It is a big moment for the team here at Mono Software: a very first time we are letting the world know about the details of our new service that boldly goes where no BaaS has gone before. While we have your attention, let’s explain a couple of basic terms.


Wikipedia saves us from the effort of inventing yet another definition of this catchy term:

Backend as a service (BaaS), also known as “mobile backend as a service” (MBaaS), is a model for providing web and mobile app developers with a way to link their applications to backend cloud storage and APIs exposed by back end applications while also providing features such as user management, push notifications, and integration with social networking services. These services are provided via the use of custom software development kits (SDKs) and application programming interfaces (APIs).

Typically, Web and mobile apps require a similar set of features on the backend: user management, integration with social networks, content management, storage, etc. BaaS solutions provide a consistent way to manage backend data, so that developers do not need to “reinvent the wheel” each time they start implementing a new solution. Such services make application development much quicker, letting you focus on solving real business problems while capitalizing on the inherent scalability of cloud computing, instead of worrying about server and database infrastructure, security, versioning, scalability and maintenance.

There are numerous BaaS solutions on the market right now, and they are being used mainly as a low-level storage mechanism, with a convenient set of API to read/write application data in an arbitrary format, and an authentication infrastructure to prevent unauthorized access to that data. While this approach represents a huge step forward in terms of rapid application development – as infrastructural and scalability issues are not a concern anymore – it still operates on a fairly low level, and all frontend functionality still has to be provided from scratch. This means more work for you, dear reader, whether you are designer, developer, or something in between.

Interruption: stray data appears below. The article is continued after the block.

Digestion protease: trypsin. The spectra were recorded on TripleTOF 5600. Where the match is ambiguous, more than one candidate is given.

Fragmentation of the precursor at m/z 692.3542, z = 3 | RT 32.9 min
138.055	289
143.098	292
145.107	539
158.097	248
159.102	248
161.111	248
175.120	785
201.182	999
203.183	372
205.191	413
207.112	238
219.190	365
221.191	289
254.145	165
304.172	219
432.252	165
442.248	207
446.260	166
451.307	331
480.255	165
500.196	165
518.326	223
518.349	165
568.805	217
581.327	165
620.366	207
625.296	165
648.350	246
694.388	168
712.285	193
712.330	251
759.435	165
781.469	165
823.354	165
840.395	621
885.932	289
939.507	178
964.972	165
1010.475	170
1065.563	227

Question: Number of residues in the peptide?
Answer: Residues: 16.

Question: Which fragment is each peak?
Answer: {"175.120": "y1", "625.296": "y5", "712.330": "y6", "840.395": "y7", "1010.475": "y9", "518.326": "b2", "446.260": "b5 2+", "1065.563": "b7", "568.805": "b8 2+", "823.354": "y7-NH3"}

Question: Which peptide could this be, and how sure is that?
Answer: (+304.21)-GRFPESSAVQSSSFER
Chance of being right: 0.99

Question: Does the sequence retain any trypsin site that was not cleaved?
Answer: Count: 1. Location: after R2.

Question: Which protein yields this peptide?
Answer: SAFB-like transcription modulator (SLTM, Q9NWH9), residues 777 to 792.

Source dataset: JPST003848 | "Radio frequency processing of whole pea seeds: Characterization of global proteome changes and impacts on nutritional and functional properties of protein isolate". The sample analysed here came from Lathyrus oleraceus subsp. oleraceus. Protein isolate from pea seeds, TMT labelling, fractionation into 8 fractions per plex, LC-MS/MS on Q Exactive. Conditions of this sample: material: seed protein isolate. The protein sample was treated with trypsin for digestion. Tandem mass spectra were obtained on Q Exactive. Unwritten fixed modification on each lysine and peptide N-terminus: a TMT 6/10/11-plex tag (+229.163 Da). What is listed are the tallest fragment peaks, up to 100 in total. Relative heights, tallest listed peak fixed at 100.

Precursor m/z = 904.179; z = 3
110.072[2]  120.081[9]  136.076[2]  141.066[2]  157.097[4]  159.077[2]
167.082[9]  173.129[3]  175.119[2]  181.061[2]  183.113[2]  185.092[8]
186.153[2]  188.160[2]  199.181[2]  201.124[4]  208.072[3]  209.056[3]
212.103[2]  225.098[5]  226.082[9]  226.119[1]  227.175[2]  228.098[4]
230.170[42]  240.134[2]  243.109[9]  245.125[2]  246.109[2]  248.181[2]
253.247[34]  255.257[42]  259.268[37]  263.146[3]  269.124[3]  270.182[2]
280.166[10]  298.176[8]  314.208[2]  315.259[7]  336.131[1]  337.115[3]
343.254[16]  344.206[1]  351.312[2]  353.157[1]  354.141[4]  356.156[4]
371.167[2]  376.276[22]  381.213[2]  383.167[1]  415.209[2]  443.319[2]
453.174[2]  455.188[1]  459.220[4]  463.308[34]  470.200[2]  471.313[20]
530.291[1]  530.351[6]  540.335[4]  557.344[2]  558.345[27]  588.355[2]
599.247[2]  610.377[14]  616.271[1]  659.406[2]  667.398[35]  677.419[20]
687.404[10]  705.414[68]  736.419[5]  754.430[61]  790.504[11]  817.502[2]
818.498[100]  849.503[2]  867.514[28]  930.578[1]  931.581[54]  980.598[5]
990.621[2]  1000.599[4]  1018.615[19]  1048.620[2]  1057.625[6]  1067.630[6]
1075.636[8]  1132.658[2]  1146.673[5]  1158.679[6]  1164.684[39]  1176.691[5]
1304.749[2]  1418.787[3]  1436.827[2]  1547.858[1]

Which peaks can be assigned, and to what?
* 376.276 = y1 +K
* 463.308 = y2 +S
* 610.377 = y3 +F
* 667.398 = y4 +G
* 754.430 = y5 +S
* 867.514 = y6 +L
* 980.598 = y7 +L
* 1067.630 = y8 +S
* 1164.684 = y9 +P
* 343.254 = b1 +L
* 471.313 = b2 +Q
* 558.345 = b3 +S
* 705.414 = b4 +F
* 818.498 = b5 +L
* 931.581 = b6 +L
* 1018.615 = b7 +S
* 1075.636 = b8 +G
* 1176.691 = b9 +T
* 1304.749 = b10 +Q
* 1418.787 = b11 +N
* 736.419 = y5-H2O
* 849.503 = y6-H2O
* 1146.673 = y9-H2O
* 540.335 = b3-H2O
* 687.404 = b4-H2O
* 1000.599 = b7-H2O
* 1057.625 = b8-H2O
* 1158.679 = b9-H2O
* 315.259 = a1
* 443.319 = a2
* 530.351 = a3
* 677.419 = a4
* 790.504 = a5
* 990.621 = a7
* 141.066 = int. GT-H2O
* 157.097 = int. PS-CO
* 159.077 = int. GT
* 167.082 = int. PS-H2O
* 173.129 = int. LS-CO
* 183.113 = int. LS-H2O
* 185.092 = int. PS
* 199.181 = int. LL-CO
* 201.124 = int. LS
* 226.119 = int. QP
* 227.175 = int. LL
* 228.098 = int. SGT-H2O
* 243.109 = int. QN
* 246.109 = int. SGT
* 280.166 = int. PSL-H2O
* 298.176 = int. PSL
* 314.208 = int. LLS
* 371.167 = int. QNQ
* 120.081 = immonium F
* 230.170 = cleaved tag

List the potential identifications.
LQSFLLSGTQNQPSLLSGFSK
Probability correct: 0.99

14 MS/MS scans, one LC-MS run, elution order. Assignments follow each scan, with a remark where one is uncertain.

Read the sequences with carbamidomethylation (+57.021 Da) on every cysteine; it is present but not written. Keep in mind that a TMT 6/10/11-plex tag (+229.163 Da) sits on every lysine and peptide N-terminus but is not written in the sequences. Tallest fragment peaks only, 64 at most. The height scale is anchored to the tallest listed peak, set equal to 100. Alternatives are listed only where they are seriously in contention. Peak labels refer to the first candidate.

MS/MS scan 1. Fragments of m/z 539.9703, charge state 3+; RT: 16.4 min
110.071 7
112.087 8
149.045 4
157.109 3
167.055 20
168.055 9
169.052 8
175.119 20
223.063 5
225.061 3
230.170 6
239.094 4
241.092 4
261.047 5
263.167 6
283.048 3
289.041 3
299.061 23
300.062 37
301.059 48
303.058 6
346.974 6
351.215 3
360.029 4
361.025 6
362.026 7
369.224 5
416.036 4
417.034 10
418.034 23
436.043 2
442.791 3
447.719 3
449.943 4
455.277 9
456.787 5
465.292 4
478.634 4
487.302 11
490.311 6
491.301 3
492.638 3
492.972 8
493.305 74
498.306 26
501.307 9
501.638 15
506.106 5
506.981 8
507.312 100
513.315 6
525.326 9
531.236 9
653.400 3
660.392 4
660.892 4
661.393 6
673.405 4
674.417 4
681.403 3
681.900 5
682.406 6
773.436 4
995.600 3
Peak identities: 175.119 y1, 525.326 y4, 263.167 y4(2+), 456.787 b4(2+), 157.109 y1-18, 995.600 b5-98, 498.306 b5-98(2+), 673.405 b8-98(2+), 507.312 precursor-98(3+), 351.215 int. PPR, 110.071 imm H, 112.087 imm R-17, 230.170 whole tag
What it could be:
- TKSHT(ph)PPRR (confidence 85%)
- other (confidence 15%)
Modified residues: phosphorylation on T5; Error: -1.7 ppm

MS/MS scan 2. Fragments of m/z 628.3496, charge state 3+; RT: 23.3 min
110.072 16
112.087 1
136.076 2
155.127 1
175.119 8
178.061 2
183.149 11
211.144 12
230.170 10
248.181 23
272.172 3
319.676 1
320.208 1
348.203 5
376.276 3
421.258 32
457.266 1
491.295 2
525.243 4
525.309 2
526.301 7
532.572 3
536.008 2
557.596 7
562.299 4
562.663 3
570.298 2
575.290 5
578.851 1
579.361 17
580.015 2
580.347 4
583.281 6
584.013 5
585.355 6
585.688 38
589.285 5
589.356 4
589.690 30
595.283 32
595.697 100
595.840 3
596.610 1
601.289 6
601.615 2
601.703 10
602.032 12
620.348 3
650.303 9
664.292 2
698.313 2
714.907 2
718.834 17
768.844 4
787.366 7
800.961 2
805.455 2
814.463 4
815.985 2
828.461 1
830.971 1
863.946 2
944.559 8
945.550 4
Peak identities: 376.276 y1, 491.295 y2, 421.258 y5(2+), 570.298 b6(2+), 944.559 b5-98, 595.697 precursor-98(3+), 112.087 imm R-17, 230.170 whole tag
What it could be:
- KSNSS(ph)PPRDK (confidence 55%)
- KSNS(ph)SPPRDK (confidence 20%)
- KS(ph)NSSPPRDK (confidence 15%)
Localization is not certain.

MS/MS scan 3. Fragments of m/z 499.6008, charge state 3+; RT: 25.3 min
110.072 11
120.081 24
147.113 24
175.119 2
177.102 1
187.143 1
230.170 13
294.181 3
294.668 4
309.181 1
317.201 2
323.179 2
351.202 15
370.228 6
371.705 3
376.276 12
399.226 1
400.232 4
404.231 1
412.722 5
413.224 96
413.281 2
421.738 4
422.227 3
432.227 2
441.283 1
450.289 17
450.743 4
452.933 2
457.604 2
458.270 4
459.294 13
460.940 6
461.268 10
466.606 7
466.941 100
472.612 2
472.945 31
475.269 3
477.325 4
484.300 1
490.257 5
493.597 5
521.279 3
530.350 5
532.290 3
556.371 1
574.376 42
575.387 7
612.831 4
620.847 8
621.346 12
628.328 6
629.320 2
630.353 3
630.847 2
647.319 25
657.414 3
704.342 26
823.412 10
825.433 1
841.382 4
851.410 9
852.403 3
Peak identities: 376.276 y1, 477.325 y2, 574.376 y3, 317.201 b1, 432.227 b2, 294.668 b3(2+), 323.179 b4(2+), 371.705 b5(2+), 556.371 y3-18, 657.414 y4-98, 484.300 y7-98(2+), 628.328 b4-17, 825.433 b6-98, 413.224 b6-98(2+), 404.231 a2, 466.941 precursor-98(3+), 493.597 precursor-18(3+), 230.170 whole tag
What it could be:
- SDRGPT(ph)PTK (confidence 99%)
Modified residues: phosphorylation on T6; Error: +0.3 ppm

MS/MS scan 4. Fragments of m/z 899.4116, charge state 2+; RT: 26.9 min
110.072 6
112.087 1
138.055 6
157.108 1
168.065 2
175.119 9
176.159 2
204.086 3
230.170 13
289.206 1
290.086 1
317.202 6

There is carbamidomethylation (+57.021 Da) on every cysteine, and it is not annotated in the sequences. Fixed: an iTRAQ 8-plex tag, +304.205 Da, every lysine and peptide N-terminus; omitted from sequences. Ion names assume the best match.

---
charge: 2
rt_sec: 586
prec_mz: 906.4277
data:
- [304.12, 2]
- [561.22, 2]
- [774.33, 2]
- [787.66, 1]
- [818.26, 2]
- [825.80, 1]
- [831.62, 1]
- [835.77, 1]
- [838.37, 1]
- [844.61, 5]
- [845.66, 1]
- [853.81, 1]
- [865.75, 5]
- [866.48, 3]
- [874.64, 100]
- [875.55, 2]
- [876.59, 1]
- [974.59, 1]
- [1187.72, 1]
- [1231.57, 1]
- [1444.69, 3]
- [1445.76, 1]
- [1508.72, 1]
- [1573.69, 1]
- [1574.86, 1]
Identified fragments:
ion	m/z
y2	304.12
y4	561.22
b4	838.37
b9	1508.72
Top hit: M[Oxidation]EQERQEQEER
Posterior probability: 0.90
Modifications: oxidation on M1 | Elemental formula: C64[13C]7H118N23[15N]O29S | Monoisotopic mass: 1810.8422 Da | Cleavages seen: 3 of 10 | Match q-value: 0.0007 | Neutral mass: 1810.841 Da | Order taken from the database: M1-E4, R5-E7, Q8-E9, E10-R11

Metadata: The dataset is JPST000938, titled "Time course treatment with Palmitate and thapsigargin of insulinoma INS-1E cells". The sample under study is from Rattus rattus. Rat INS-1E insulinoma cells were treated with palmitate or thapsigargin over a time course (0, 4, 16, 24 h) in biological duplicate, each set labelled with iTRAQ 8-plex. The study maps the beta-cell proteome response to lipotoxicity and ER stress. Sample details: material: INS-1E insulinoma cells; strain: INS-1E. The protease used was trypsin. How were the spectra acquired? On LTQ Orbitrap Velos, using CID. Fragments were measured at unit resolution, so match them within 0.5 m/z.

Baasic steps in and saves the day

Baasic provides a standard set of backend features - after all, “Baas” in its name does not stand for nothing. However, in addition to this, it hits a sweet spot on the intersection of today’s BaaS solutions, content management systems and modern application frameworks. Baasic offers end-to-end functionality for web and mobile application development that is not tied to a particular programming language and development framework. It comes with a set of frontend modules written in today’s most popular client-side javascript frameworks (like AngularJS), supports emerging standards (like Web components) and all modern server-side development environments. It is a cross-breed of a lightweight BaaS and cloud-based CMS, allowing you to quickly add user membership, content editing and social networking functionality to your Web sites and applications, regardless of the technology used in the first place.

Until now, the choices for building lean web or mobile applications without starting from scratch were quite limited – you would use a standard BaaS package and develop all frontend and business logic on top of it, or pick up an existing CMS or application framework and tweak its behavior. The former approach typically requires a lot of work in frontend and service application layers, while the latter requires you to adopt the development style and practices of the chosen framework. Such frameworks often suffer from feature bloat and “one size fits none” syndrome, where developers fight the framework instead doing the real creative work.

What’s in it for me?

Baasic allows you to pick only the pieces of functionality you really need and combine them in a way that makes sense in your domain, relieving you from the grunt work involved in writing all applications. You can take complete control of application infrastructure and architecture, while using your existing tools and following your standard development practices. It can even be used with static HTML-based sites, allowing you to add complex functionality to what would otherwise be a plain-old Web site running in static hosting environment.

OK, how can I start?

Right now, we are in a closed beta. Please let us know if you want to join our community of testers - your feedback will shape the way we build things, and we will even provide some goodies for your hard work.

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